A Productive Season: There are trapline profits beyond dollars and cents

By Jim Spencer

 

Except for spring beaver and rat trapping, mostly in the northern states and Canadian provinces, we’ve pretty much wrapped up another season—the worst one, price-wise, most living trappers have ever seen. The jury’s still out on what cats, otters and a few other “exotic” furs are going to bring at the spring auctions, but judging from the performance of other species during the earlier sales, nobody’s hoping for any miracles.
No matter. At least, not all that much matter. From a personal perspective, my wife Jill and I had one of our most enjoyable and productive seasons ever. Productive, at least, if you leave dollars and cents out of the equation. I won’t give you actual numbers because those are, well, personal, but suffice it to say we had our best year ever on cats and gray foxes, without working at it hard enough to ever get past the point where we were having fun.
I think this was due mostly to the fact that we had virtually no competition within the big chunk of national forest where we live, and somewhat less to our surging abilities as trappers. After all, I’m an old dog, and I resist new tricks. But Jill is much newer to the trapping game, and she’s getting better each season. I especially enjoyed this season trapping with her because on several days—and sometimes for several days on end—she rubbed my face in it when it came time to compare individual tallies at day’s end. One memorable day, we ended with the following score: Jill: two foxes, two bobcats, one coyote. Jim: one rabbit.
The only retort I could come up with to all her trash talking that day was, “Well, at least we can eat the rabbit for supper.” Which we did, but it didn’t stop the trash talk. Secretly, I’m very proud of her development as a trapper, but I’ll poke you in the eye if you tell her I said that. She says she never reads my Editor’s Call in these pages since she works mostly for that “other” trapping magazine put out by that old fart from somewhere up in the frozen northland, so unless somebody spills the beans, my secret pride in her growing abilities is safe. (Unless, of course, she’s lying to me, which I suspect happens from time to time.)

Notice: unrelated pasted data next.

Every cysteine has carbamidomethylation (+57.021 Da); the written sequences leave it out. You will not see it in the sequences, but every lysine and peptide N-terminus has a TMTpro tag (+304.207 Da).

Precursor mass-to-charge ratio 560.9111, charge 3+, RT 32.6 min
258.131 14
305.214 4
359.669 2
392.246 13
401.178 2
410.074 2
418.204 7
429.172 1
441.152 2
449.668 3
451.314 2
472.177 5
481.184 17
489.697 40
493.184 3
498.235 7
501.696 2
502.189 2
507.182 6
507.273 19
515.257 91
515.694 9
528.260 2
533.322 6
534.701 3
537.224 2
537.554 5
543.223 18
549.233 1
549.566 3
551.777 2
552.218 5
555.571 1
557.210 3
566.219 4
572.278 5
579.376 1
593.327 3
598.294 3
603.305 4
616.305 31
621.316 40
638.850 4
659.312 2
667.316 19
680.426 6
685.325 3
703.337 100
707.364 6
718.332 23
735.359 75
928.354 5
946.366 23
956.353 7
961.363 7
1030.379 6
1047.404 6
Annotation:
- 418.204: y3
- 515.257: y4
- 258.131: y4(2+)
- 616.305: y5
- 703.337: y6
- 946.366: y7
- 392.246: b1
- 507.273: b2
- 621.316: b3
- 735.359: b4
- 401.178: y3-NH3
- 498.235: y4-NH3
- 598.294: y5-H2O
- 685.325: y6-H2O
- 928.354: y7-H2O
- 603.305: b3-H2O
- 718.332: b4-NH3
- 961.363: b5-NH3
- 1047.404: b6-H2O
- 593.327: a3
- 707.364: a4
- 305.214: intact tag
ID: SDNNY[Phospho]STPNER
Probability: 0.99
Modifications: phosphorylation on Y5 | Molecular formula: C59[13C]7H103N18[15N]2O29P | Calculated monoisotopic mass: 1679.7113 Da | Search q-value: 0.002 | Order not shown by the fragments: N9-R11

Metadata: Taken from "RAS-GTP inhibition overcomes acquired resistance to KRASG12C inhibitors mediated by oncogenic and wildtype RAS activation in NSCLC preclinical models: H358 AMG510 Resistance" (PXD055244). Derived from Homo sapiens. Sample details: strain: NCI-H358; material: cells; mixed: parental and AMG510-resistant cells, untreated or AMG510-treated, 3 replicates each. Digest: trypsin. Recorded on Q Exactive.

So, at the end of this bottom-of-the-market trapping season, Jill and I find ourselves sitting on what would in a normal market year be a pretty valuable pile of fur. We’ll sell some of it regardless of price, of course—what else are you gonna do, make fur soup? But we’re also going to tan a few of the better furs and furnish some pelts at rock-bottom prices for several of our friends who want to have fur garments made while the fur market is down. If you have some decent furs you don’t want to sell at fire sale prices, you might consider either or both of those alternatives. Tanned pelts make very attractive wall decorations, and making it possible for friends to have fur coats at affordable prices makes for good interpersonal relations.
And those two things can put a positive spin on what I hope and pray is the worst season for making a trapline profit any of us will ever see again.
Jim Spencer, of Calico Rock, Ark., is executive editor of T&PC. To contact Jim, send e-mails to modernmountainman@gmail.com. Visit his website at www.treblehookunlimited.com.

This column appeared in the March 2016 issue of Trapper & Predator Caller.

You can pick up a copy of the digital issue on www.ShopDeerHunting.com.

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